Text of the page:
Separation is a crucial emotional task that we continue to rework internally throughout life. For international visa holders, separation becomes burdened by the external and bureaucratic realities of immigration. Perhaps as a way to cope with this harsh reality, I turned my focus inward and tended to see the fantastical side of the journey I’ve been on. As Minh-ha beautifully puts it, “Love, hatred, attraction, repulsion, suspension: all are music… The more displacements one has gone through, the more music one can listen to.” Despite the uncertainties of displacement, the process of discovery inescapably expands one’s internal limits and opens one to sounds not heard before. ■
Tuba Tokgoz, native of Istanbul, worked as a psychotherapist in Turkey before relocating to New York. Here, she simultaneously completed IPTAR’s adult psychoanalytic training and the clinical psychology doctoral training at the New School. She received a specialization in parent-infant psychotherapy from the Anni Bergman Program and remains active in its Home-Visiting Project, where she treats at-risk mothers and babies using dyadic psychotherapy. She is in private practice in Manhattan and is on faculty at IPTAR’s Child and Adult Programs.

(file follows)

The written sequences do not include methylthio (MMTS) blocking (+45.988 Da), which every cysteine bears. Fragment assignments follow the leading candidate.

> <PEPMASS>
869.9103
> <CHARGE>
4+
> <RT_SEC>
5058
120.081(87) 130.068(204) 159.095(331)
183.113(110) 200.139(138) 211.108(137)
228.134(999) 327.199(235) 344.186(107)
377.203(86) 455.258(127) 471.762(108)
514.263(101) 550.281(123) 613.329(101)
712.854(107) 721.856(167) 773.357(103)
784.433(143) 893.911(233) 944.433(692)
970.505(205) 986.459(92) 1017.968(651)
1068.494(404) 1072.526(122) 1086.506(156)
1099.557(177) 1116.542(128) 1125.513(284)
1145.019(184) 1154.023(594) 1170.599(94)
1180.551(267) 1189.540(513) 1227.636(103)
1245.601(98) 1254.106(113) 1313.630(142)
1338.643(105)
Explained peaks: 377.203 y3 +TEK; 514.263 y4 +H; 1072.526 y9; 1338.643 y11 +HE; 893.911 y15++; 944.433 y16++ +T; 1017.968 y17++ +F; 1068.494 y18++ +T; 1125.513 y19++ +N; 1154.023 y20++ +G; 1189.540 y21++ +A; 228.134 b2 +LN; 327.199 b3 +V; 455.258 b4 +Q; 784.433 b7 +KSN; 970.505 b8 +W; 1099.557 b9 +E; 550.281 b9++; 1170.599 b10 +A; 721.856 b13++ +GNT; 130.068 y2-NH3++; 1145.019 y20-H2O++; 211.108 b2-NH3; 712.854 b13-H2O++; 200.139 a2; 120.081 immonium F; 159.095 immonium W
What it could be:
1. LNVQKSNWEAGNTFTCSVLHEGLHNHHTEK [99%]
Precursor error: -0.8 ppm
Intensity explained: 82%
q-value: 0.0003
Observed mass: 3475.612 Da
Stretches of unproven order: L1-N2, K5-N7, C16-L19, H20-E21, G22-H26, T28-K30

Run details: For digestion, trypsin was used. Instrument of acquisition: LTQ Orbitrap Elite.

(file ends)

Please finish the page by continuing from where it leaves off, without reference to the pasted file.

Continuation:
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1 Hanna Segal observes that Spillius identified through a survey that “the majority of analysts are people who have been ‘displaced’ in some ways—it’s as though they were in search of a home somewhere.”
2 I’m accustomed to the stressful process of visa application, as most countries require a travel visa from Turkey. A visit to a European country, for instance, requires multiple proofs of income and accommodation, bank statements, letters from employers, travel insurance, application forms and fees, etc. These documents are required even if the person will only make a flight transfer in a European airport. The time, energy, and money spent to get a visa even for a flight transfer is huge, and again, the bureaucratic message is clear. I have Turkish friends who refuse to travel due to this agonizing process, as they experience this treatment as humiliating and discriminatory.
Al Sharafat, A. “Attitudes of the United States’ Presidents Towards Immigration,” RSA Journal (2019)
Minh-ha, T. T. Elsewhere, Within Here (Taylor and Francis, 2010)
Nickerson, A., et al. “The association between visa insecurity and mental health, disability and social engagement in refugees living in Australia.” European Journal of Psychotraumatology (2019)
Quinodoz, J. M. Listening to Hanna Segal (Taylor and Francis, 2008)
Waddell, M. Inside Lives (Karnac Books, 2002)